Unlocking the economic potential of digital agriculture

There has been much recent hype about Australian agriculture entering a golden era of prosperity. There is certainly reason to be bullish. Record harvests, strong prices for many commodities, and favourable spring conditions in 2016 lifted farm confidence and saw the industry’s gross value of production surge past $60 billion for the first time. Looking forward, one of the keys to the industry’s long-term competitiveness, productivity, and profitability will be its ability to seize the opportunities associated with digital agriculture.

The Australian Farm Institute (AFI) is continuing its work on big data with a focus on identifying cases where the use of digital agriculture is likely to have high-impact profitability and productivity benefits. AFI is undertaking a detailed analysis of the current and future economic benefits of digital agriculture in Australia, examining the projected use and benefits to farm business decision-making, risk management and profitability. This work is forming part of the Accelerating Precision Agriculture to Decision Agriculture (P2D) project, a partnership that now includes all 15 Australian rural research and development corporations (RDCs) as well as other research organisations. (For more information please visit: www.farminstitute.org.au/P2Dproject)

Technological advances have dramatically reduced the costs of farm data collection. Over the past two decades there have been significant developments in machinery GPS and operating information, harvester yield monitors, automated weather monitoring technology, telemetric irrigation control systems, crop and pasture monitoring data from drones or satellites, detailed digital soil maps and soil test data, electronic livestock identification and performance monitors, and robotic dairy systems. Translating the basic raw data collected from these technologies into improved decision-making remains a much bigger and elusive challenge.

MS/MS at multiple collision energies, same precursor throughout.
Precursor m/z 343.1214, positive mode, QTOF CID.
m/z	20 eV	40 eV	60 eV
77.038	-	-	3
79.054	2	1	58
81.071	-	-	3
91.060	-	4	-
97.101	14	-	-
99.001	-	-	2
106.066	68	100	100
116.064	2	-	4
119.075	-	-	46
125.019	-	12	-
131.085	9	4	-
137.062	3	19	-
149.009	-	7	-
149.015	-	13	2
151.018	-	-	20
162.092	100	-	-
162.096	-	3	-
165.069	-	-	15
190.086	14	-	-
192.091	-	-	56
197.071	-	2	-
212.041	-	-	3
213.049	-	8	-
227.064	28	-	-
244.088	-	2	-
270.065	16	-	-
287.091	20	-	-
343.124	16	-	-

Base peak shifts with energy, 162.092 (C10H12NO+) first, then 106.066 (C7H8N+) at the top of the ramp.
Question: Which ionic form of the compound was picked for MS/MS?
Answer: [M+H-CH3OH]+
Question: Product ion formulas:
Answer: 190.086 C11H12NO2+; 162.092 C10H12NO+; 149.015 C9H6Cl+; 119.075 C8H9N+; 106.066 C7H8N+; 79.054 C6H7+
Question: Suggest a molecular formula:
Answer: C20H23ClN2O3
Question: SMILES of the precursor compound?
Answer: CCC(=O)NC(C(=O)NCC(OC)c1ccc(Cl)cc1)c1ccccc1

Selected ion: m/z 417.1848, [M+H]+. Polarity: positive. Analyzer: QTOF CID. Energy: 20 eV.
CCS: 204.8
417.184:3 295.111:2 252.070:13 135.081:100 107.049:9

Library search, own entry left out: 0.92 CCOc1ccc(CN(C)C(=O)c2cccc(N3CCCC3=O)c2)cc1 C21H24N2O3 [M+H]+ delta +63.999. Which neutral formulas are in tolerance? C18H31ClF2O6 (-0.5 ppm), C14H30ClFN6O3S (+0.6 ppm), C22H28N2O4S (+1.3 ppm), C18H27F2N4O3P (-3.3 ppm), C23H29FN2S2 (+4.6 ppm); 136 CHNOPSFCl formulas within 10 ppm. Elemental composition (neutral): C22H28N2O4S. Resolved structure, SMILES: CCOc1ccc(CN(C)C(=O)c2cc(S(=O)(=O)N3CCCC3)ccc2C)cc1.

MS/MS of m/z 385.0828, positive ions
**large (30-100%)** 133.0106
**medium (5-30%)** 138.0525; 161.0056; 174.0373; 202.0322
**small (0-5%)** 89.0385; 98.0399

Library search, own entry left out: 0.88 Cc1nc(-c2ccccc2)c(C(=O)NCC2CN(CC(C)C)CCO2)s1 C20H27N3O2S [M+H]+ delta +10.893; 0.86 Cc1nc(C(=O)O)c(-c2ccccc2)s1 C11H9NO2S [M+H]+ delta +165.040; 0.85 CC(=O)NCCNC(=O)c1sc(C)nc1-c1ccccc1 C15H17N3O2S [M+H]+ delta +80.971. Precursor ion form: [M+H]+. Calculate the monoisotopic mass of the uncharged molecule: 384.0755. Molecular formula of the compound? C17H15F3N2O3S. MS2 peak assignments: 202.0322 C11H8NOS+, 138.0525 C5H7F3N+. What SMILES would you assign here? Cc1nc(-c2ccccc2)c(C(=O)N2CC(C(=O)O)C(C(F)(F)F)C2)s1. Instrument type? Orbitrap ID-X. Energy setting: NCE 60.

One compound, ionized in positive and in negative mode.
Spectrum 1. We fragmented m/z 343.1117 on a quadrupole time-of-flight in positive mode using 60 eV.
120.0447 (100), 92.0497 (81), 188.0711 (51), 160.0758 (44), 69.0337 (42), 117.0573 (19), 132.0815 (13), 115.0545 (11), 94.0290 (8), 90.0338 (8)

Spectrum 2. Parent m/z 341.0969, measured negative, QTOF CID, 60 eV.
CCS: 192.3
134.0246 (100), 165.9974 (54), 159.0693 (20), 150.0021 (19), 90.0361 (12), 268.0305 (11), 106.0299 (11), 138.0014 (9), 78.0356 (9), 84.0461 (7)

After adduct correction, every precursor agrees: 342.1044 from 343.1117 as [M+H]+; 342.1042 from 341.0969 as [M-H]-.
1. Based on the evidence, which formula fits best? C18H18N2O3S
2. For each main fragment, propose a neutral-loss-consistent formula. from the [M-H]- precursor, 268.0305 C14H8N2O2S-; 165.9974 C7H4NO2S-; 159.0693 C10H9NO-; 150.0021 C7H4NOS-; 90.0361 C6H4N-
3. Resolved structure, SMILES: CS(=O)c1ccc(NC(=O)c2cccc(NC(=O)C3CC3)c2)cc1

AFI’s work will include evaluating the options, merits and risks of business models to take advantage of digital technologies. It is likely that new business models will be associated with the products and services of decision agriculture, whether they are delivered by small start-ups, large companies, research agencies or governments.

Big data has already changed many sectors of the economy, including retail and financial services. The ‘digital disruption’ that new technologies and business models can bring will likely have major impacts on agriculture. For farmers, the drivers of change will come from the availability of new production technologies and decision-support tools as well as new requirements up the value chain. One of the key objectives of the project is to help define the value proposition for farmers to engage with digital agriculture, as well as the benefits to the wider Australian economy.

To date, the benefits of analysed data collected from precision agriculture technologies have been fragmented and mostly confined to the US corn-belt. AFI’s work will consider case studies from the US, while exploring the factors that will enable Australian innovations. Studies conducted by other research organisations as part of the P2D project will explore key barriers to digital agriculture adoption identified by AFI’s 2016 report: The implications of digital agriculture and big data for Australian agriculture including:

  • the availability of appropriate data
  • the availability of decision-support systems that can utilise that data
  • data connectivity
  • trust in systems and protocols used to manage digital information.

AFI’s research will deliver recommendations to RDCs to help ensure levies are strategically leveraged to support cross industry collaboration and the commercial application of big data in agriculture. A series of workshops for the cotton, grain, sugar, wine, forestry, dairy and meat industries will be held in 2017. 

Image:  CAFNR